She sings, “Isn’t it true / That we’ll know what we know…We’ll go where we go / I’ve learned / That we’ll see what we see / So let’s not worry / And let’s just be.”
Kruger’s first record is optimistic, even naïve. But it does at times steer into darker, rougher waters.
On one track she employs an Australian didgeridoo – a long, cylindrical, wooden wind instrument – that clouds the song with an ominous, eerie drone, as an acoustic guitar is picked almost classically and Kruger sings in a pristine tone, “Will I leave this place / With my heart in a suitcase…. I wrote you words / They were selfish….”
She is willing to experiment with her voice, distorting it through a fuzz box, making it almost psychedelic, moving away from pop exuberance and into the realm of rock.
The singer acknowledged that she feels uncomfortable with her music being branded indie rock. “It’s been very difficult for me to put myself in that particular genre because before I recorded the album I played solo acoustic stuff, and so I guess I was more in the singer/songwriter genre than anything else, with more of a folk-based style, although the writing wasn’t completely folk,” she said.
Kruger said she doesn’t write and perform music to fit into a bracket.
“I’m not too stressed about what people hear in my music,” she said. “I do think that what’s happening with regard to my music is that there’s an honesty about it that hasn’t been forced. When I started writing when I was 16, I wasn’t writing for an industry, I was writing because I was playing guitar and I loved singing. And I try to stick to that.”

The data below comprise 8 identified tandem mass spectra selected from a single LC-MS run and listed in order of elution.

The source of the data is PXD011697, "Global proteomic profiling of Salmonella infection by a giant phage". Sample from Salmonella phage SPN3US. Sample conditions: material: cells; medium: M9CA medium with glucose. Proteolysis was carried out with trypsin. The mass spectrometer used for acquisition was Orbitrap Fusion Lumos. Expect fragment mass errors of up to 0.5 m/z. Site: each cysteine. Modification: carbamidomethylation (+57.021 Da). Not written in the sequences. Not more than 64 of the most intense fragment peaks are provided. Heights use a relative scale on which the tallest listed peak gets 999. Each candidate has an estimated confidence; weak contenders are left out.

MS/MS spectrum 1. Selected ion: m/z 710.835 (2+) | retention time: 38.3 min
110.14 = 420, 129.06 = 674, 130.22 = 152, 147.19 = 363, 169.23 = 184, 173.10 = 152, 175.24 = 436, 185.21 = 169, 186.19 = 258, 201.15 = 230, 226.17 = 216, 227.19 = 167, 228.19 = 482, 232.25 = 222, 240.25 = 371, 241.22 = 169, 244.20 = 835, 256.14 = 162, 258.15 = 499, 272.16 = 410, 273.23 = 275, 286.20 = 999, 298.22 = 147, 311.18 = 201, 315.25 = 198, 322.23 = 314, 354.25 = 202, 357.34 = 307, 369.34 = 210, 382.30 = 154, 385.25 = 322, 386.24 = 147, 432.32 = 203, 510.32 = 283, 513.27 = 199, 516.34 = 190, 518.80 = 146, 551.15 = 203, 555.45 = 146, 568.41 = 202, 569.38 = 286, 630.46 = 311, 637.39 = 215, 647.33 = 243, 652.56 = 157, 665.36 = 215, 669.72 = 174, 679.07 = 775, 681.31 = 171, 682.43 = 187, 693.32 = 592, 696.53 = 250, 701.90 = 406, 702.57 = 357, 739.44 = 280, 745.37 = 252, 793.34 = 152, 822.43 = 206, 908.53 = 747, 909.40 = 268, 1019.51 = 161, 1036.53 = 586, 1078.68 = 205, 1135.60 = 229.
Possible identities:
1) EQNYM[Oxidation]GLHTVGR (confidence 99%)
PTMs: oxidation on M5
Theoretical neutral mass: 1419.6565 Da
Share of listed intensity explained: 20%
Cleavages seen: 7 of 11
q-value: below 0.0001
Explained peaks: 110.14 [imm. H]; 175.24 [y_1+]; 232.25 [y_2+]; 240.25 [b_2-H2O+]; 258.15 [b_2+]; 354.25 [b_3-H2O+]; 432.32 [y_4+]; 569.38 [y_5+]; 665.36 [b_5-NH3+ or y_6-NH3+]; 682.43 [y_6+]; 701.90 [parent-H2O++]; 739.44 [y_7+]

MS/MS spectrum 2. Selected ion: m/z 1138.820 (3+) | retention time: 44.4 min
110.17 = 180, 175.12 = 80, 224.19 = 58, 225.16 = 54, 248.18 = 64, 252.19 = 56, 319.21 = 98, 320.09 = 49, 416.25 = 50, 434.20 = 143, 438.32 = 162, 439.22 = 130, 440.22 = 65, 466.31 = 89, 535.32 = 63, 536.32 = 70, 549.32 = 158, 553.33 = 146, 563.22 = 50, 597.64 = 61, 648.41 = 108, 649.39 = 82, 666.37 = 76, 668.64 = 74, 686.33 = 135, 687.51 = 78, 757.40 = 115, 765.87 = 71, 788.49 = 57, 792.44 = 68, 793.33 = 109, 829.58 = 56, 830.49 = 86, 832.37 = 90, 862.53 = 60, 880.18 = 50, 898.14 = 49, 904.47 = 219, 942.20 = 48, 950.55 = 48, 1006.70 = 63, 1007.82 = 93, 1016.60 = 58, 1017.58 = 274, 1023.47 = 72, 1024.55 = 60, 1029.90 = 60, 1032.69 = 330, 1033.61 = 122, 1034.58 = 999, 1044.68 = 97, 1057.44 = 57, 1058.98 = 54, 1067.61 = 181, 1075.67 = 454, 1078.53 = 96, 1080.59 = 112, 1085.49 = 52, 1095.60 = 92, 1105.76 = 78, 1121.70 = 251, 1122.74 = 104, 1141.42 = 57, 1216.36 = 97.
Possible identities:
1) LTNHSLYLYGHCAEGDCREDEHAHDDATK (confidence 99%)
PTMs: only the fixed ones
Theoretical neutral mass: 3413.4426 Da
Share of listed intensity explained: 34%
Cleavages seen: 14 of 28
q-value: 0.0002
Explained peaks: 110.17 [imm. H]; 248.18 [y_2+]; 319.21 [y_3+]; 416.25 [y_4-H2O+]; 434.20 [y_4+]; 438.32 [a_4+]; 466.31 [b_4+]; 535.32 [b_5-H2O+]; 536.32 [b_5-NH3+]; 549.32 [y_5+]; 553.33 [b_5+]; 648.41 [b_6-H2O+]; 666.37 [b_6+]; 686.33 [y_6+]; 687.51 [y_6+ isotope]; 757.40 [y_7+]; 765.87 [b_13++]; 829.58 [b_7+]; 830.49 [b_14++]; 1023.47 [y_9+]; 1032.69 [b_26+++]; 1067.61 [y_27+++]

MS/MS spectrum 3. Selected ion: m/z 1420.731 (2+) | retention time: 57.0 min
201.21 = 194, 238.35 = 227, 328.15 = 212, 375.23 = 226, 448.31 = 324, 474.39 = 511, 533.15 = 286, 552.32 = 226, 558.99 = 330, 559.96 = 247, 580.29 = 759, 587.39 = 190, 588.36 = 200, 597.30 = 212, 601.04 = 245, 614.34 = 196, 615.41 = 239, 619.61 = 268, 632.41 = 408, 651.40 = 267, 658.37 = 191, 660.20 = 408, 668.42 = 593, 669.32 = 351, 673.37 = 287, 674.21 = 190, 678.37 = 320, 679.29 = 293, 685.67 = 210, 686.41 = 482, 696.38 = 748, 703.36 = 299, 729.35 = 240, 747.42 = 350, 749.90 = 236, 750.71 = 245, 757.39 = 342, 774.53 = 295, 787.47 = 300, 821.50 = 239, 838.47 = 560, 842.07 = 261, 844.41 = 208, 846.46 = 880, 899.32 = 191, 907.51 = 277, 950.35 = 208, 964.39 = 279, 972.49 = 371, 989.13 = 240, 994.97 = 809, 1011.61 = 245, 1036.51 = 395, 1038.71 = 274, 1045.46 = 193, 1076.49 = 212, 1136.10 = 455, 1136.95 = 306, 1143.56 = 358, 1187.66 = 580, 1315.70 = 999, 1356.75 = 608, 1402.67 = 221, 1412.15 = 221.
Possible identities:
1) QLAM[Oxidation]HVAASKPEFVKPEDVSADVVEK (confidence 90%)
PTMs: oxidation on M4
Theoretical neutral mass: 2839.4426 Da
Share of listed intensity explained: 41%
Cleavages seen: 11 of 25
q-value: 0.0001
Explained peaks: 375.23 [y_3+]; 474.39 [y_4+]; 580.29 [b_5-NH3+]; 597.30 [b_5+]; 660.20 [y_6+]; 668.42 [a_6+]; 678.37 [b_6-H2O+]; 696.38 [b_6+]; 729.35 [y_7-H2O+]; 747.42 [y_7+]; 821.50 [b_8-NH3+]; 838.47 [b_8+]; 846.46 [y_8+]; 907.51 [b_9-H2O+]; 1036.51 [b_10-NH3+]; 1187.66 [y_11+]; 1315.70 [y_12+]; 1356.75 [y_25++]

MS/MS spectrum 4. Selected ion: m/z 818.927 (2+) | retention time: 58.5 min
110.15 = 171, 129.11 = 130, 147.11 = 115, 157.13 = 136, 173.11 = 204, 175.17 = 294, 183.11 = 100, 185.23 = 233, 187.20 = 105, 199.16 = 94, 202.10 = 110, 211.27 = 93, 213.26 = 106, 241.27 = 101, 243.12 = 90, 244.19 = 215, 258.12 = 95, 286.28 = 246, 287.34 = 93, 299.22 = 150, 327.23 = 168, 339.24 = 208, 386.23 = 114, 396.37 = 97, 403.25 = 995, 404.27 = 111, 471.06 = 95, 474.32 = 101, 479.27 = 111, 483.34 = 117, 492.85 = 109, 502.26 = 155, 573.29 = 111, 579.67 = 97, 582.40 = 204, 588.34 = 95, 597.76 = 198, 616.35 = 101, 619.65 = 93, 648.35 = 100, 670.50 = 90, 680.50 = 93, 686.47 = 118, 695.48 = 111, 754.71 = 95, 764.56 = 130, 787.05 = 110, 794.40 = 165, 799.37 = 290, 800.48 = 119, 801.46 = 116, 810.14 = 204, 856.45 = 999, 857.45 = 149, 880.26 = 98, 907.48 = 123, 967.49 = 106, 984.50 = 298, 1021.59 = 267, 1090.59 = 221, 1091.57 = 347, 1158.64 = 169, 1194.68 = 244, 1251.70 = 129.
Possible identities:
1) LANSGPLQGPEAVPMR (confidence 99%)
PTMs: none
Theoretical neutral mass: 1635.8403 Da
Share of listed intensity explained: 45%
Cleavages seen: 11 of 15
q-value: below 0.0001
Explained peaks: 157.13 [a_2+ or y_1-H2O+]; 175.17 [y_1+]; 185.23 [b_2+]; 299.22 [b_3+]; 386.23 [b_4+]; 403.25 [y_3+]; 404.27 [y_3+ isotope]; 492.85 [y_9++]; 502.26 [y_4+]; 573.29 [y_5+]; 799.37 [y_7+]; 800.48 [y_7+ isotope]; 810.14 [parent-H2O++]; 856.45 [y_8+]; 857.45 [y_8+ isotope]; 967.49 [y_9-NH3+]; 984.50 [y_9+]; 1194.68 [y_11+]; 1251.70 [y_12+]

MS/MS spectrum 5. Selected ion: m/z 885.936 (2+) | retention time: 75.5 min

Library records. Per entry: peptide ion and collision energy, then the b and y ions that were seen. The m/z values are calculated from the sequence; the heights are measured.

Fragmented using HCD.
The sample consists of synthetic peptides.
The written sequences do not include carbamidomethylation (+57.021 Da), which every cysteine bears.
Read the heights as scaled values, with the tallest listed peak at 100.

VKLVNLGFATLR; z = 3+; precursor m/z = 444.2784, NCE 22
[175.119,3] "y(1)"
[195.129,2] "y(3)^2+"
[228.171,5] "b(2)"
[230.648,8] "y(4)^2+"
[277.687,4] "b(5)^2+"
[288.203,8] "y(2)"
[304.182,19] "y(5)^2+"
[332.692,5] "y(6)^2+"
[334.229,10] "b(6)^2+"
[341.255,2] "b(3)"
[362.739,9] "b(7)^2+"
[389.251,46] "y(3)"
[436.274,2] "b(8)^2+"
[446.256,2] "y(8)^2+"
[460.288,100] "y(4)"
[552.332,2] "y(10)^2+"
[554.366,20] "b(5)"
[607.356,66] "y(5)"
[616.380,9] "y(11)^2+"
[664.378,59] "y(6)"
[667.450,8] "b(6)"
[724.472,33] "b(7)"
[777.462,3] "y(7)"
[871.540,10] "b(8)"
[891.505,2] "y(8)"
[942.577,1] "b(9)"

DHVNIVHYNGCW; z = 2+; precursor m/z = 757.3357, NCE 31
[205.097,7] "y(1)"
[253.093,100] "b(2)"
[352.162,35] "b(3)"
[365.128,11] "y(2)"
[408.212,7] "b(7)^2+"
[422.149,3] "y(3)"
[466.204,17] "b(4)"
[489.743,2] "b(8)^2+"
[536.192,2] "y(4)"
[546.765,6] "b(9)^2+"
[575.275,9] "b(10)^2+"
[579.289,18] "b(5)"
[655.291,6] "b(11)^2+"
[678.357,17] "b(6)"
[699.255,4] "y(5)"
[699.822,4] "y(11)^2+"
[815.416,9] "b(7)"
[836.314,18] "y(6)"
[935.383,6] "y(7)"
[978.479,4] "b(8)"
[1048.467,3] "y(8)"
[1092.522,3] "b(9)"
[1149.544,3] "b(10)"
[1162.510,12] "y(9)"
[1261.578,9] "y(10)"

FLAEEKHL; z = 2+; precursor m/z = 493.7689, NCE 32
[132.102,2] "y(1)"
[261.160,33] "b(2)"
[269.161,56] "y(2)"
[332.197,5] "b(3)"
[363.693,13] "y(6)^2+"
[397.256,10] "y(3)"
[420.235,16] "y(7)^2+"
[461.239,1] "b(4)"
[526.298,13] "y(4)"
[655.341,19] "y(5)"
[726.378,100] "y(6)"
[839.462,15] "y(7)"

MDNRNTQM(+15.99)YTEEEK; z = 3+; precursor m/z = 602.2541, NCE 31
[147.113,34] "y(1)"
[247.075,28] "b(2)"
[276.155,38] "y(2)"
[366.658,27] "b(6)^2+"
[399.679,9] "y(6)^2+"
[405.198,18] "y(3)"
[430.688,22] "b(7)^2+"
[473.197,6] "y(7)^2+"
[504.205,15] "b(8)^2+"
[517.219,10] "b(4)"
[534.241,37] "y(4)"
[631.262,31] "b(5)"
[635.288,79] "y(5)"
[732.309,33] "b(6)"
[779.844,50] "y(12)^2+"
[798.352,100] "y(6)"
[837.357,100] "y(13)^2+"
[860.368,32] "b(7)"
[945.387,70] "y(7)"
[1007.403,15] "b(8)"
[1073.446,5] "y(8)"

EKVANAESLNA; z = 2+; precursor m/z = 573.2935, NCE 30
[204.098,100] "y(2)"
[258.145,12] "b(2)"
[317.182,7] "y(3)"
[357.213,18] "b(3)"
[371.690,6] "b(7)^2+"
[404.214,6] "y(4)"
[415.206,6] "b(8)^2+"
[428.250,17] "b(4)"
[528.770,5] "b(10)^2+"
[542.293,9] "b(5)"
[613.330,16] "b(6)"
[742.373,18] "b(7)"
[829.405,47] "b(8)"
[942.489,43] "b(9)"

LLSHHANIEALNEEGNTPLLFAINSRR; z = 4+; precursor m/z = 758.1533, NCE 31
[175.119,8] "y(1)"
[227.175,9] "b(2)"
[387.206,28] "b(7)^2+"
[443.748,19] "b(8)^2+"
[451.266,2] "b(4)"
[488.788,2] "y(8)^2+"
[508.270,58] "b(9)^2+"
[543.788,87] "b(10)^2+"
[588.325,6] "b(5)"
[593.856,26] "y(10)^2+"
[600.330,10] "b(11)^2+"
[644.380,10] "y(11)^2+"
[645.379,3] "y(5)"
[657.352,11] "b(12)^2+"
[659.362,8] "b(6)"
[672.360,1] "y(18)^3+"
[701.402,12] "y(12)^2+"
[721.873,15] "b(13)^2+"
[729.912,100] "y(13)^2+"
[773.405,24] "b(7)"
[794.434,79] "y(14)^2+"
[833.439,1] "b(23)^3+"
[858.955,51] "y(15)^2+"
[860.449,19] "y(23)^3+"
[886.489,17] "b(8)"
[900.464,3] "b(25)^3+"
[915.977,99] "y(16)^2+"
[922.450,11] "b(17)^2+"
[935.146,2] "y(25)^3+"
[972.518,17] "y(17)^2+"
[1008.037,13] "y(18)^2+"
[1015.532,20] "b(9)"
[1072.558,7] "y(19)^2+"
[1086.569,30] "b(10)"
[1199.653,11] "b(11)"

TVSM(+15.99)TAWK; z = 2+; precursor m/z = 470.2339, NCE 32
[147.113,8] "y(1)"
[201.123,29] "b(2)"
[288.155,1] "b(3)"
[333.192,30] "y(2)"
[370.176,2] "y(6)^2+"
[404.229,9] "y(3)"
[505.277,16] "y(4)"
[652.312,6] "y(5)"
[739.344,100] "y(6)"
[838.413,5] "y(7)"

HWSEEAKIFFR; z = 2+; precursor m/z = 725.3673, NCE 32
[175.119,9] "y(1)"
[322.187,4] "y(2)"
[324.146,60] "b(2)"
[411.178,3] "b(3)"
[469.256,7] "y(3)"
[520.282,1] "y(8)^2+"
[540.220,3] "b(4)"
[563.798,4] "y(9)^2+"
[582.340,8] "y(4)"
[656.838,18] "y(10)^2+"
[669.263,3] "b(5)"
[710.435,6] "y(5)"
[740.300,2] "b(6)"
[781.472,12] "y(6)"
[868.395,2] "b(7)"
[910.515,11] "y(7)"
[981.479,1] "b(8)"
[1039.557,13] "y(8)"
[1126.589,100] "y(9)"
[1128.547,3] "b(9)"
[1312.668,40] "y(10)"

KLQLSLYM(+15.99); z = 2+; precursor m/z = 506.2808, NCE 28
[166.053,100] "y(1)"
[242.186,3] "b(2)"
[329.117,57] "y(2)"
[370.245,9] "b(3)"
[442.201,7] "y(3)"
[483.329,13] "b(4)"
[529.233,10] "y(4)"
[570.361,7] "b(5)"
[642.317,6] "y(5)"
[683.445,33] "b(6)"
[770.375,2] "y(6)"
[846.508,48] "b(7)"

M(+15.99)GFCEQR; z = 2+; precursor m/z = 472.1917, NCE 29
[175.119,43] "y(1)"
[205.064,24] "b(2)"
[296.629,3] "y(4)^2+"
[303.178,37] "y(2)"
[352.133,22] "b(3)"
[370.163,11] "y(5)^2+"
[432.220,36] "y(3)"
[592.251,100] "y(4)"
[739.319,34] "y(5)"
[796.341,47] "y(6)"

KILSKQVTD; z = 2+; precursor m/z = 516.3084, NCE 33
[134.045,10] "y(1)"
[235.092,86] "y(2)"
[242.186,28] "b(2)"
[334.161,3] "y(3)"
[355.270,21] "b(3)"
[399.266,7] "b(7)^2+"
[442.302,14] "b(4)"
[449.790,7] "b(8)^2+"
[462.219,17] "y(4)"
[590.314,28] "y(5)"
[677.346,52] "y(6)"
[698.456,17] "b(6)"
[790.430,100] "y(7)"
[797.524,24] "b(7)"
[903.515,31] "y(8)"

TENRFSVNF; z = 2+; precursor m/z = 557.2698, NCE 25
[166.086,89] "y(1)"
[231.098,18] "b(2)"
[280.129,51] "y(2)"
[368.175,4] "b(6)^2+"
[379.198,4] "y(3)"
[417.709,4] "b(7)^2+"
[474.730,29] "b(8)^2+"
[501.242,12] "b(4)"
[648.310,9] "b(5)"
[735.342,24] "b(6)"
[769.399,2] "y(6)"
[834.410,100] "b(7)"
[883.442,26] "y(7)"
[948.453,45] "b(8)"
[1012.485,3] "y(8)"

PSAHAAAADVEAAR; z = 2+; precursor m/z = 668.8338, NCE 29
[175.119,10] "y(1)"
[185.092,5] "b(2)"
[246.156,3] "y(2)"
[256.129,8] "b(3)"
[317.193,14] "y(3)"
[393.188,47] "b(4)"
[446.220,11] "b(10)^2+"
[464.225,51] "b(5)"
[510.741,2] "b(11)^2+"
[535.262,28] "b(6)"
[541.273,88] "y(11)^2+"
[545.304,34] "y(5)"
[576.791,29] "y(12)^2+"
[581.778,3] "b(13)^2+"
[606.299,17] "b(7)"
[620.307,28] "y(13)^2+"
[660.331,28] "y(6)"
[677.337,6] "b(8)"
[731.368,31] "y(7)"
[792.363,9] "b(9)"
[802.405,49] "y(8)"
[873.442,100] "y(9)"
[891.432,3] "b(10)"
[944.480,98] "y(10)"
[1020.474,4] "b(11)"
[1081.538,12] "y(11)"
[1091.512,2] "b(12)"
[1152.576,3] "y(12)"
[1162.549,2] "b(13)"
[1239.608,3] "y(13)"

She was quick to add, “But is true that the album has gone more towards a slightly rockier sound, but it’s not hardcore rock. Given that indie is short for ‘independent music,’ I suppose it’s an appropriate label because that’s what I am doing at the moment.”
Writing songs paramount
“Four white walls” is the album’s first single and it is undeniably pop music. With its catchy chorus of “Four white walls / you’re too small…. Four white walls / I need more / But I am stuck here to this floor….” It’s a great pop song that’s receiving airplay on radio stations across South Africa.
Kruger explained, “I wrote that in my third year of university. Every year I moved house. I was sitting in an empty room when I wrote it. I had taken down all the paintings and so on from the walls. It was an empty space where I felt a sense of memory that wasn’t quite there. It’s about wanting more and feeling trapped by a system. That’s where that song comes from.”
She insisted that writing songs is the most important process in the making of her music. “I get very excited when I write new songs. I don’t think it’s escapism necessarily for me; it just feels comfortable and right. It’s a thing that makes me feel like me.”
Kruger added that song writing is also “scary” because it makes her feel vulnerable.
“It’s quite a revealing thing. You’re sharing stories that you wouldn’t necessarily [normally share]. People would probably be uncomfortable if you told those kind stories in a public forum, but somehow to music it resonates with people a lot easier.”
And “communication of feeling” is what Kruger said she’ll continue to love, no matter the vagaries of the music industry, and no matter how large or small her audiences become.
“I trust my product, I believe in my music,” she said.